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Out of my comfort zone (Part I)

 

You can't imagine how much I waited for this moment.

As many of you may know, we have started to design our next range, which will be focused mainly on Orcs and Elves (I will probably design also some new Dwarf character, just to keep the practice, you know...).

I will talk about Orcs later because actually we are 100% focused on Elves, so there is no fresh news about them, at this moment.

As the title suggests, working on Elves was, is and surely will be a real challenge for me because I'm demanded to go out of my comfort zone with no hesitations and, after all, Elves are not my favorite subject: I won't lie about that (and I think you are not surprised about this fact!).

However, I deeply want to create at least the best Elves I can imagine and for this reason I simply have to be on top of my biz!!

But let's proceed by degrees: people that managed to know my attitude, probably have already guessed that I have a strict and linear process, concerning character designing. This chart, in fact, perfectly nails my ideal creative process:

 

 

Follow these lines, and you can't go wrong with your designs.

However, to properly design Elves I had to explore lands that I wouldn't normally want to visit and, believe me or not, I had to completely change my mind.

Indeed, although some moments of panic and lack of self-esteem, I think I found a way to create my Elves in a way that satisfies me and, hopefully, might be interesting also for you. I won't spoiler you too many details about the first character of this new range (you will see it the next week!), but I can anticipate you some behind the scenes of my pointy ears guys (and gals).

Let's start with some sneak peek (please, consider that you're seeing a w.i.p!):

 

 

 

 

Since the very beginning, I decided not to design a classic "Tolkienish/Warhammerish" kind of Elves. I know: I'm the less money-grabber Ligurian ever.

I wanted to design a different kind of creatures, more inspired to the ancient Anglo-Saxon myths, with a sinister but colourful and "fairy" vibe, like the masterpieces of Brian Froud.

I wanted them to be weirdly fascinating: you know that there is something wrong with them, but you are attracted to them the same.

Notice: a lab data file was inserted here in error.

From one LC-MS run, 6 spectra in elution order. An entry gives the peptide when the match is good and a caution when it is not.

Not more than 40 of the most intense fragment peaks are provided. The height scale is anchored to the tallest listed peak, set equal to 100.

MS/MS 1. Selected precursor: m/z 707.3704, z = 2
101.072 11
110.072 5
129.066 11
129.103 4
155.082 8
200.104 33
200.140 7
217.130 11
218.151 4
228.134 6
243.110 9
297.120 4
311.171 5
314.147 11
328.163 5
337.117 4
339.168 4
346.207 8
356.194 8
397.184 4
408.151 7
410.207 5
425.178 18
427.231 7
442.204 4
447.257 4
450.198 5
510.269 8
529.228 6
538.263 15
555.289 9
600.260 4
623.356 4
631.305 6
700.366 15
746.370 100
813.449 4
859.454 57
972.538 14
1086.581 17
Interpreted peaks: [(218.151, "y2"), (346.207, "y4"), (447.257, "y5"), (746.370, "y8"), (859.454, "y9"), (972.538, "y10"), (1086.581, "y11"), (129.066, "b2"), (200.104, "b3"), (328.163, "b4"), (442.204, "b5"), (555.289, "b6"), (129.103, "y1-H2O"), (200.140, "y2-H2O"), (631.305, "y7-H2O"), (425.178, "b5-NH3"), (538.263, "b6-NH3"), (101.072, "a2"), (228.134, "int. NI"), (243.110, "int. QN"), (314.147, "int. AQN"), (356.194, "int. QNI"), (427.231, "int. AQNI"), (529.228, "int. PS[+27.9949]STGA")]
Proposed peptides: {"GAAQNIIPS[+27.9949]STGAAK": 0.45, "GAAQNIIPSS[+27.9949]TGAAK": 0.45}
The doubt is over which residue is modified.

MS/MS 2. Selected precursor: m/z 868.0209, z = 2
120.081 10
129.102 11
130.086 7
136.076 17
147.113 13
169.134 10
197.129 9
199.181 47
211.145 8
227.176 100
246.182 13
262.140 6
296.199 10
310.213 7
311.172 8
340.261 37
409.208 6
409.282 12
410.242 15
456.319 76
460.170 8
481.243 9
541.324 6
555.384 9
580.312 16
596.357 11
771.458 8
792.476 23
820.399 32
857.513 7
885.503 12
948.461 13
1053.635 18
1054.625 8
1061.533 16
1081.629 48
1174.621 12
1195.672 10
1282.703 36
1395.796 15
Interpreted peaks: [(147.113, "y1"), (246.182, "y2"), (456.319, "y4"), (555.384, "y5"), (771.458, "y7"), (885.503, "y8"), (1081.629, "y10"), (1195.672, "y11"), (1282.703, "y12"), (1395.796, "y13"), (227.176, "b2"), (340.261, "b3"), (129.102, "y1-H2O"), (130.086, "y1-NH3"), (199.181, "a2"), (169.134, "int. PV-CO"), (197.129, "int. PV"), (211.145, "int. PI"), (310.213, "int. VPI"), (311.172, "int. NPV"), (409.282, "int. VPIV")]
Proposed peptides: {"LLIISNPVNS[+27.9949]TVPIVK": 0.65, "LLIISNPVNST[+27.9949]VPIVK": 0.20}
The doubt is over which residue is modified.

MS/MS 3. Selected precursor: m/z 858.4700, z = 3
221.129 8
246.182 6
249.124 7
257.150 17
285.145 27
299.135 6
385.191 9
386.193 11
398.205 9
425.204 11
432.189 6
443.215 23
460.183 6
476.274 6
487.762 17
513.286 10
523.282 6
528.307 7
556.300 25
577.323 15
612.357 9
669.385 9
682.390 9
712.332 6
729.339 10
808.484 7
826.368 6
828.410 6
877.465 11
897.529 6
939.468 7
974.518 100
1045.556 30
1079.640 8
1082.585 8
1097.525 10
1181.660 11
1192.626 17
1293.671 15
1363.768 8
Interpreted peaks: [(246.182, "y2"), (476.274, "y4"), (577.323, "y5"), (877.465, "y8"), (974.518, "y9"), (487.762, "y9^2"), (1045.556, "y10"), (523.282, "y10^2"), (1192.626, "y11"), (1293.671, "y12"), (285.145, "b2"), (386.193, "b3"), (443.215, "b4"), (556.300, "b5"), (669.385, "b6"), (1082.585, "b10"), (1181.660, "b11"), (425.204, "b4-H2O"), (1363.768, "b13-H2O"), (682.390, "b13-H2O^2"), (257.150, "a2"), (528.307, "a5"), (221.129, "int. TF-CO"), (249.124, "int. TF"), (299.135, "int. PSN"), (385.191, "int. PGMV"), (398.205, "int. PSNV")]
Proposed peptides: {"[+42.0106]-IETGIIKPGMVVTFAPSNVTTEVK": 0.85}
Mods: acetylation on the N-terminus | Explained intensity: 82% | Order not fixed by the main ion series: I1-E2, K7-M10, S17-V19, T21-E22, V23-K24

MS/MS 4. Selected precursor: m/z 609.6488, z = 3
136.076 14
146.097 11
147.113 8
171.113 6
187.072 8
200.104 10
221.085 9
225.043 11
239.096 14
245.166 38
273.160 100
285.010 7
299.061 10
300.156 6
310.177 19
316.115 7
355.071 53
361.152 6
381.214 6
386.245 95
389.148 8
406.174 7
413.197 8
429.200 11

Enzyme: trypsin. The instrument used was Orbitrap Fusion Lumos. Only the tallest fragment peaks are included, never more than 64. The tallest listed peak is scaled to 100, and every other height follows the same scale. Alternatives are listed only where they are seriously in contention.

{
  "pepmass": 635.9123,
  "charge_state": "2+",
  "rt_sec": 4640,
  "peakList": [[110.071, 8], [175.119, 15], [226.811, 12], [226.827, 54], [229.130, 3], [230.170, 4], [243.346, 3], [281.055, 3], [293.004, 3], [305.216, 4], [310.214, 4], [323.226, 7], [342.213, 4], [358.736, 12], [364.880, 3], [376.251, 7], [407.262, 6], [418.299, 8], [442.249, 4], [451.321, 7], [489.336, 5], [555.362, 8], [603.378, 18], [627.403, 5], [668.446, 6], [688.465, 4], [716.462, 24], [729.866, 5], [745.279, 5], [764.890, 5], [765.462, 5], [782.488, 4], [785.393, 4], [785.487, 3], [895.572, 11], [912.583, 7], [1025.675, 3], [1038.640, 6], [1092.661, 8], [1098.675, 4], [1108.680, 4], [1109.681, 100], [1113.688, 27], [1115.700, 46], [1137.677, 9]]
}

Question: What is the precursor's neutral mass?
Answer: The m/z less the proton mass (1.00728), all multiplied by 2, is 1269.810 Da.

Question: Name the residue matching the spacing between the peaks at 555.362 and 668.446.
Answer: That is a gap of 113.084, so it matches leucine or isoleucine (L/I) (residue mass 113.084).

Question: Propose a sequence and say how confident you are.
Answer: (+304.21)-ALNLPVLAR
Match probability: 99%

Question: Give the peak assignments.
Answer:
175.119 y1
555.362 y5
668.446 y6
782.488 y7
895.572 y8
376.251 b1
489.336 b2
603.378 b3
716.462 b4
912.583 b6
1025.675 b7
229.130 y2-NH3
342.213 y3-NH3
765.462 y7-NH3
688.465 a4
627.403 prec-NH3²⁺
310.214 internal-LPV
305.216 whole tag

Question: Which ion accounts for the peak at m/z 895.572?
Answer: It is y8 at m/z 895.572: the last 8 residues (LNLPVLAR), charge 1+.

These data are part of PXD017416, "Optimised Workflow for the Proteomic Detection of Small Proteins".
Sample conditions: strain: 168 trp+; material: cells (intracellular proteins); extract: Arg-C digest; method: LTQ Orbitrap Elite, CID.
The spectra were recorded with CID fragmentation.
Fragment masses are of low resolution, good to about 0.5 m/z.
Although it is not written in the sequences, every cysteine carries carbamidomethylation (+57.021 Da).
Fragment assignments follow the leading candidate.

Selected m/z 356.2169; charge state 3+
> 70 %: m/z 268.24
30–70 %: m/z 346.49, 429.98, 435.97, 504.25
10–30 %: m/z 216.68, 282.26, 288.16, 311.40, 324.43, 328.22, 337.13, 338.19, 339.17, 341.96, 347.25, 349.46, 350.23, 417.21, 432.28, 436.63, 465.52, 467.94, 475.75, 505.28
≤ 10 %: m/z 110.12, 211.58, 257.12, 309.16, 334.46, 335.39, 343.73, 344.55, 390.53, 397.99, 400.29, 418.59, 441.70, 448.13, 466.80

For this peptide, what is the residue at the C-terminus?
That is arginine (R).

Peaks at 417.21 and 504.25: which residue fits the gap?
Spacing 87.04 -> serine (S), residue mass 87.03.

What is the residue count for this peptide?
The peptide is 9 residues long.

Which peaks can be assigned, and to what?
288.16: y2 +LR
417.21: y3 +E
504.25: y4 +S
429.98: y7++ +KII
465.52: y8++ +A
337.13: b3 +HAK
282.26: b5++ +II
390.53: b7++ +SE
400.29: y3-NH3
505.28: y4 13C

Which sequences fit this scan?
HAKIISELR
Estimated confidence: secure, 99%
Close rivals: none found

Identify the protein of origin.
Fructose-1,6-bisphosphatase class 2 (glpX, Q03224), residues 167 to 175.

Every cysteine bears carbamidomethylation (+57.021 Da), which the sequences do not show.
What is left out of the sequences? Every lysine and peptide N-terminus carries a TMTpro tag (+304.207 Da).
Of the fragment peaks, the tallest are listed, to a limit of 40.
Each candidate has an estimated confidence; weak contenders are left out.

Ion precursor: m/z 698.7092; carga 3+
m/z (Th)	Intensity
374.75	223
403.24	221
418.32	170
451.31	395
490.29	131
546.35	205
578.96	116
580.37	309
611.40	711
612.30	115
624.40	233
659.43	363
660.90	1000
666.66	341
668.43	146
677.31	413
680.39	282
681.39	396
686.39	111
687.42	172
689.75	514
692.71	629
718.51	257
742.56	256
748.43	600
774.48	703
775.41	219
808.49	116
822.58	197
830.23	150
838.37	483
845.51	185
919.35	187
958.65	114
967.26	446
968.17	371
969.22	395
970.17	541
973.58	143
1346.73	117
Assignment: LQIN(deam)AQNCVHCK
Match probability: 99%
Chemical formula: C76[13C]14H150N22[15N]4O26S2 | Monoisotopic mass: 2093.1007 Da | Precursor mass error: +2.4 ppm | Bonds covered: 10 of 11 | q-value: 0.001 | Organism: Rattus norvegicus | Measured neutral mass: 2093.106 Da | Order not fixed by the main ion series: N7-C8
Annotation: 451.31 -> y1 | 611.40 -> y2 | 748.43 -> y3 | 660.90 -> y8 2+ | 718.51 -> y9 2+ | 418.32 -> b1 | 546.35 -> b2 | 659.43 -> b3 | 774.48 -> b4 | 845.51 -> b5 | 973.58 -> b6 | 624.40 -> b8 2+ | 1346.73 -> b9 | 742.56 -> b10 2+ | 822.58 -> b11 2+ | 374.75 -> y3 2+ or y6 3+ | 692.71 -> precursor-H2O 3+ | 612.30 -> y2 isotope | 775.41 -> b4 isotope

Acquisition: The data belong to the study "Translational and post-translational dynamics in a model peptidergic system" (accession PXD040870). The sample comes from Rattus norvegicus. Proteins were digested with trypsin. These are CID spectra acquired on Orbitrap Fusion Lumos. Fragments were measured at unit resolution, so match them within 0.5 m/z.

Finding an interesting anatomy has been a real challenge and Valerio really pushed his cosmo beyond its limits, to catch the right feel: after several experiments, we came out with an anatomy that surely has extreme body proportions: big hands, small feet, a fragile but "snappy" body with volumes that are ulteriorly extremized by the iconic equips we designed for them (wide trousers and huge bracelets).

You can tell that they are a kind of humanoid species, but they have almost nothing in common with human anatomy: just like our Dwarves.

I think that it's interesting and unique.

After having found a nice anatomy, I had to think about their style. I like to take inspiration from reality and our history when I design my miniatures: it helps me to give my characters a precise soul and to develop a proper lore, defining their society, way of life and, consequently, their look.

I wanted to create my version of a super classic, comfortable, archetype: the Wood Elf.

Elves of Inneath are so isolationist and mysterious that their existence itself is questioned by the other peoples: Humans, Dwarves, Orcs, they all share legends and hearsay about Elves, but almost nobody can say to have seen one in their life. And if they do, nobody would believe them.

Since the beginning, I wanted to give this folk a kind of exotic vibe, instead of a classic North-European style and for this reason, I thought about making them a kind of incarnation of all those "tribal" (at least, to our eyes) peoples that inhabit our world: Polynesian folks and Native American tribes are, in fact, the main references of my Elves.

To make my design challenge even harder, I decided to link these two archetypes merging their unique styles to the classic Brian Froud's one: our Elves, in fact, are not a primitive civilization. They live with a strict connection with nature, but they are not barbarians. Their craftmanship (or craftelfship!) is elegant and refined, and you can easily tell that they have a particularly spiritual view of life: demons, ancestors, talismans, they all belong to our Elves' look.

You may think that there are enough ingredients in this recipe, but I saved the best for last: since ages, Wood Elves had a strong connection with animals, generally forest animals: wolves, deers, owls, bears, bearowls, eagles, hawks, rabbits, gnomes... indeed, they love animals.

Our Elves are no exception, even if I thought big: my Elves, as anticipated, are Dinosaurs tamers!

However, I won't anticipate too much, but you will see this concept applied soon, don't worry.

To better suggest their connection with nature, however, we directly made them more animal themselves: their ears and horns make them look like badass fauns and I think that they really seem part of the woods and not only inhabitants of them!

What do you think about this first glimpse of our Elves?!

 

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